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1922-1950

Photograph of campus, aerial view.

Campus, 1921.

Arts Building

Chase Hall, ca. 1936-1949.

College Offices on Pulteney Street

Between the two world wars, several college offices moved into houses located on Pulteney Street.

In 1929, the bookstore was moved from Williams Hall across Pulteney Street. The campus post office was moved to the building as well. The Hobart Herald wrote, "The new quarters are an immense improvement over the old, so much of an improvement in fact, that room has been found for the sale of cigarettes and candy aside from the flourishing sale of text books and stationery supplies."

An infirmary was created in the fall of 1937 and moved into a house behind Williams Hall.

There was also a small restaurant called the Campus Grill during the late 30s, early 40s. During one student event in Coxe Hall in the fall of 1939, waiters carried food back and forth across Pulteney Street.

In 1936 the former office building for R. G. Chase was converted into Chase Hall and housed the art and music departments. For the first time, classes which had only been available to William Smith students were available to Hobart students. The building was remodeled to contain studios, an exhibition gallery, and rehearsal space for the glee club.

Aerial View of Campus

Campus, ca. 1940-1945. Boswell Field and South Field can be seen, as well as the tennis courts on the south side of St. Clair Street.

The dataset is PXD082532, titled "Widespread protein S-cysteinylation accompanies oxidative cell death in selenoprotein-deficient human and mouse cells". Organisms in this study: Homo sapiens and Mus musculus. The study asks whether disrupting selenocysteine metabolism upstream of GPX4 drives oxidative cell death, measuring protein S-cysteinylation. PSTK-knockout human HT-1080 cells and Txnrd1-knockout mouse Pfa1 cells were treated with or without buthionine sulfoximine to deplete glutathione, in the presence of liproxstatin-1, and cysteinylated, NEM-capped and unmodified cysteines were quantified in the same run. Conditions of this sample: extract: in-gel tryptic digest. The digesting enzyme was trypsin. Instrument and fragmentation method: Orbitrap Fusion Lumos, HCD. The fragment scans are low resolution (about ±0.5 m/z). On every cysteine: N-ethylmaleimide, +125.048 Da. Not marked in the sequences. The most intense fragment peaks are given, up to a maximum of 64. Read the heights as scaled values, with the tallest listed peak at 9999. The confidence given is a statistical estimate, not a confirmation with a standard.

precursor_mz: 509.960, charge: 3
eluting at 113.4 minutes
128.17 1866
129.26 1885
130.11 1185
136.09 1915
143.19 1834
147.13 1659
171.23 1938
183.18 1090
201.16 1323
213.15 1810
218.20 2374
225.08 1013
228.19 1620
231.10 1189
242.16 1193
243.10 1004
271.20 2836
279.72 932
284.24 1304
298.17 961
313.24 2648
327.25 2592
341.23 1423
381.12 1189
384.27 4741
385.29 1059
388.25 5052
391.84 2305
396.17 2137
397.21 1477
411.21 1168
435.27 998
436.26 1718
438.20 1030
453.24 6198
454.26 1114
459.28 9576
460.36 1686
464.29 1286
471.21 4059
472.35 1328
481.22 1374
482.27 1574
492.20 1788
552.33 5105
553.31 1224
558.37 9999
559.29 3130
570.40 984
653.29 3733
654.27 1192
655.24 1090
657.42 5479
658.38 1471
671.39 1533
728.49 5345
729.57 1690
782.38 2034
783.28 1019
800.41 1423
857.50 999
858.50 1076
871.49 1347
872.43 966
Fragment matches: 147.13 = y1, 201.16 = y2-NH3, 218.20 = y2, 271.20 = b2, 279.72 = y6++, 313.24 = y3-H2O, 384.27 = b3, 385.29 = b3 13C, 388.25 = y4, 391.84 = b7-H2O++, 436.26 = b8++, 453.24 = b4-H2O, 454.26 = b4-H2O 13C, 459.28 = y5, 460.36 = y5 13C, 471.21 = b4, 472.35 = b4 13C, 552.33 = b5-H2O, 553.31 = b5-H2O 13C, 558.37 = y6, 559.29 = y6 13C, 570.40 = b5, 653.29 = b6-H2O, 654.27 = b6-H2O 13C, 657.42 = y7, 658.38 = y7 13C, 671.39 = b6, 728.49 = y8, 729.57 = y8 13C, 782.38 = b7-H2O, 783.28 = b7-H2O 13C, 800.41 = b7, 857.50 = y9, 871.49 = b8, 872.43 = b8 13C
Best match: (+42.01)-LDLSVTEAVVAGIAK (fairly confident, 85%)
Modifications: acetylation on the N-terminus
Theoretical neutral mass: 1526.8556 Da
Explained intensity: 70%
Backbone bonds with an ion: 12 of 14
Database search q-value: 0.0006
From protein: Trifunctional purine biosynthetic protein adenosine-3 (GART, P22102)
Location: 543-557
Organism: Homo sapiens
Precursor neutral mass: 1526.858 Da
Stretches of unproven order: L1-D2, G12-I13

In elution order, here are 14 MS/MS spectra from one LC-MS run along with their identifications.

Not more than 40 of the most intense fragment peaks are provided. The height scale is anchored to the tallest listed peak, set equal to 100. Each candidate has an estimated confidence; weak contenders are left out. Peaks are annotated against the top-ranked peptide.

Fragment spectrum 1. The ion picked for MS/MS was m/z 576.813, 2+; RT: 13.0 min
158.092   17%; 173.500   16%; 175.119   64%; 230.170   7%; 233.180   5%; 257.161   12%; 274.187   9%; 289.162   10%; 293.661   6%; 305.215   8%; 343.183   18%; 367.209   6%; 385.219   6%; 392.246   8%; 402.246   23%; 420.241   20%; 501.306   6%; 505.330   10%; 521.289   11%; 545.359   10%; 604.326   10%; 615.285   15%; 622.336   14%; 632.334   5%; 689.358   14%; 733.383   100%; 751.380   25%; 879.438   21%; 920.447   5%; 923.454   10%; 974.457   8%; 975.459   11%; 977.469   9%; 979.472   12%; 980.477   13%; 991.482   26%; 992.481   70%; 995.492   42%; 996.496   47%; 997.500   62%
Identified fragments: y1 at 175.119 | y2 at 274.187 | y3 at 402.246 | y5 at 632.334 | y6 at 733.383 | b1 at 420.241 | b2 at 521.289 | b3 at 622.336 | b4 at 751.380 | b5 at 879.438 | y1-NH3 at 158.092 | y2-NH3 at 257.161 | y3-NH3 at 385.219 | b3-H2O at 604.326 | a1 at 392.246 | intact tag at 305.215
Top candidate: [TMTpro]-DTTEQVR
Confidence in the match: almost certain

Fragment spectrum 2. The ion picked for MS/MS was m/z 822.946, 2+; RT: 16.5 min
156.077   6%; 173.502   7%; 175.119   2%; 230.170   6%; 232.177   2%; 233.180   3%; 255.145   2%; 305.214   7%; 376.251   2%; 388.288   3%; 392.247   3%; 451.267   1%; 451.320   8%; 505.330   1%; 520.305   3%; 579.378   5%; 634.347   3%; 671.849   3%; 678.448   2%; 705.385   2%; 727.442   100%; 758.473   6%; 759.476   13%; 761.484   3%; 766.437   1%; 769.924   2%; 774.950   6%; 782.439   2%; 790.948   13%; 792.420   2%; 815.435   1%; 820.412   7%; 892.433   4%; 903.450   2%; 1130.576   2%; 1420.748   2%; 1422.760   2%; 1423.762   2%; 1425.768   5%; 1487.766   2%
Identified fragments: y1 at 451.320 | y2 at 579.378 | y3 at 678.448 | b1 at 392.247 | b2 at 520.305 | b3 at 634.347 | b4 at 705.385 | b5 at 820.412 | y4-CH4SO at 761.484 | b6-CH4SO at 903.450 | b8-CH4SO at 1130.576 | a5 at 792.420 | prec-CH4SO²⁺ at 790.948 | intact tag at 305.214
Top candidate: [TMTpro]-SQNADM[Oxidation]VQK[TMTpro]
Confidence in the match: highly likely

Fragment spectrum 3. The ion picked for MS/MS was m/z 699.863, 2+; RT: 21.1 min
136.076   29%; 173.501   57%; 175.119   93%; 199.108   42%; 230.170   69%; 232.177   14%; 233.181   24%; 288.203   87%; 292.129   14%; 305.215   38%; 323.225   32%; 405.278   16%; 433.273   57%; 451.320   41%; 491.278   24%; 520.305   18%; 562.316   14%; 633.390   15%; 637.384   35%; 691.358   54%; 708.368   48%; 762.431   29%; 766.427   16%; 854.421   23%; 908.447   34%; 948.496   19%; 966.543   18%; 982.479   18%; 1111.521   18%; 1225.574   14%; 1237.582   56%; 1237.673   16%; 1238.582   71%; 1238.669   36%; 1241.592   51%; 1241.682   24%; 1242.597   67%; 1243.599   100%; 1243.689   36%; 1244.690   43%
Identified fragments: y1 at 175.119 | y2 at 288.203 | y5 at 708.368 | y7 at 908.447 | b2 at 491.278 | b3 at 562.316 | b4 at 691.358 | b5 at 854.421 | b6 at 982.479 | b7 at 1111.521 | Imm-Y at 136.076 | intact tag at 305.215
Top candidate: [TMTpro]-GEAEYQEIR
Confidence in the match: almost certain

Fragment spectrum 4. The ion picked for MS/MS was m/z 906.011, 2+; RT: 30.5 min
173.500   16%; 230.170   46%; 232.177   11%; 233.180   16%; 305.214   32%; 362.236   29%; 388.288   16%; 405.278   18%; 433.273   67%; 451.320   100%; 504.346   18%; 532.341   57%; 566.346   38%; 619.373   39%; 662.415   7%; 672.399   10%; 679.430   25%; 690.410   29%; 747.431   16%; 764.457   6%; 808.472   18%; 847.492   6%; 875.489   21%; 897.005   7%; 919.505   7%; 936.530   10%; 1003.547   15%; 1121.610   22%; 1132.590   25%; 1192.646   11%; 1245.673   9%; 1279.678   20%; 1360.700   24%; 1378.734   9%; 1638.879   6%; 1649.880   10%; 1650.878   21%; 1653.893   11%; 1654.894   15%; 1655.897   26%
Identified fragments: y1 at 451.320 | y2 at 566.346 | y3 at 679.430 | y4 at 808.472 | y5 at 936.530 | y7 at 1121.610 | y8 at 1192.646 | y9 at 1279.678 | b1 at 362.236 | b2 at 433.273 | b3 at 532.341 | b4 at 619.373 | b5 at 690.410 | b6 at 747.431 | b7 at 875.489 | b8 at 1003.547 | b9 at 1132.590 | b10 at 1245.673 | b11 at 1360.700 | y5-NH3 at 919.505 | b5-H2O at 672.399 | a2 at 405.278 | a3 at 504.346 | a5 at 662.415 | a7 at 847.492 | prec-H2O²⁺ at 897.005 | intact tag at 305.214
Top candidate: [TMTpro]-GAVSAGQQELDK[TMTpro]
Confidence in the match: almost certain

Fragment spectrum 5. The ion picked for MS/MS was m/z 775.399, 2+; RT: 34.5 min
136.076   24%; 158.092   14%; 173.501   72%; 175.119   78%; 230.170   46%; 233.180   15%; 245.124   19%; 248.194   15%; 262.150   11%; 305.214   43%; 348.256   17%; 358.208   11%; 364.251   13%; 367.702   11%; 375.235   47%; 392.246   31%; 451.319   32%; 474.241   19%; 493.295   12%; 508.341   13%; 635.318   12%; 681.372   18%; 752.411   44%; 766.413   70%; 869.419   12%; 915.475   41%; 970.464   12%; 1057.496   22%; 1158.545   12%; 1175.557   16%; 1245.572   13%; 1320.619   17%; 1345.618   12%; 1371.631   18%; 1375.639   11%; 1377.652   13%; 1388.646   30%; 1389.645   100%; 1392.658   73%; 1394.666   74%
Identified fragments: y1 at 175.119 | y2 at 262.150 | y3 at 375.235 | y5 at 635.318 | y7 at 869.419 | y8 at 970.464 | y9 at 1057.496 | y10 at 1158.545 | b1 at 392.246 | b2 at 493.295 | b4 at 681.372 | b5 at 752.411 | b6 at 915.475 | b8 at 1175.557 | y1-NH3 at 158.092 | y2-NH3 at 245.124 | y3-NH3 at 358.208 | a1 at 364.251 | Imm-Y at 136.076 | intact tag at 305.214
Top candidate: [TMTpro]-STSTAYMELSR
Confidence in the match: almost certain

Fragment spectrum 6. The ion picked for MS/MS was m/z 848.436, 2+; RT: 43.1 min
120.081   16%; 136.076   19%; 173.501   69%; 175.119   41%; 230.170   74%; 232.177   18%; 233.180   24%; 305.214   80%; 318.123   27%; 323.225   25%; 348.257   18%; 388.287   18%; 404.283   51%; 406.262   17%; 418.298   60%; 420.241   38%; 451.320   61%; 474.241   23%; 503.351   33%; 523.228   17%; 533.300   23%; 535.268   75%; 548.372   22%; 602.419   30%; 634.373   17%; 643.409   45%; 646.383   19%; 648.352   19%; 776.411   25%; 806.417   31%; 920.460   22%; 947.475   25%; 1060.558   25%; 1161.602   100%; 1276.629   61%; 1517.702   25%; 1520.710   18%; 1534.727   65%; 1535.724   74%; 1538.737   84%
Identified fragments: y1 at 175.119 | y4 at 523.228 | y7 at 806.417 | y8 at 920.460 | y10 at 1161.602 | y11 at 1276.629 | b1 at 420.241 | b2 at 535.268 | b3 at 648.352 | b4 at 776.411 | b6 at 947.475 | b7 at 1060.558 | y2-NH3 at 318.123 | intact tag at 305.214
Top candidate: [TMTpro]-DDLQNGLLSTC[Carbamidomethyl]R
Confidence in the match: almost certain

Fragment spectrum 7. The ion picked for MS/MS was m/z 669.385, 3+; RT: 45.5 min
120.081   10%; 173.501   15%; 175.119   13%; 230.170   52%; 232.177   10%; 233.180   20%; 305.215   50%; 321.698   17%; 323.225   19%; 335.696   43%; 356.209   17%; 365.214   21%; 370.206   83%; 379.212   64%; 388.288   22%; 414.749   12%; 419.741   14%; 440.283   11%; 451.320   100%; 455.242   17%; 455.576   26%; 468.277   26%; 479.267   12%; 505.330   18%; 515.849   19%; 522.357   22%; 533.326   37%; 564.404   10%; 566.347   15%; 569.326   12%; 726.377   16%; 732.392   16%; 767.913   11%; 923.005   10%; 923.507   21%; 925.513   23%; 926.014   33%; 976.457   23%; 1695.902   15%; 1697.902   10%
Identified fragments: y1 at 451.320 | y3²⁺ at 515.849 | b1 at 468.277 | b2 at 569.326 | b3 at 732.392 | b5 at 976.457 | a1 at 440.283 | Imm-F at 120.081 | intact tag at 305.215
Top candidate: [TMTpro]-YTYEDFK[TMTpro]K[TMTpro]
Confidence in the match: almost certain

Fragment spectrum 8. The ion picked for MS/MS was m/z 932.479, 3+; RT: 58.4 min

Corner of Pulteney and St. Clair

Corner of Pulteney and St. Clair, ca. 1959-1960.

St. Clair Tennis Courts

Five new tennis courts were constructed on the corner of Pulteney and St. Clair in the fall of 1930. The Hobart Herald wrote, "Old timers seeing the new courts will be tempted to reminisce about the old days when, what tennis there was, was played on courts which bore a considerable resemblance to a plowed field and which were unusable for a week after any kind of rain storm."

The courts were designed to be flooded in winter for ice skating, and they were also used for events. In the spring of 1947, the students held a "rustic dance," complete with hotdogs and a suggested dress code of dungarees.

Barracks

The Barracks, 1946. Photo taken from Merritt Hall looking southwest.

The Barracks

In the summer of 1946, five barracks from the Sampson Air Force Base on the east side of Seneca Lake were moved to South Field to house the influx of veterans attending college on the GI Bill.

Four of the barracks consisted of thirteen double rooms on each of the two floors, while the fifth barrack was converted into a cafeteria.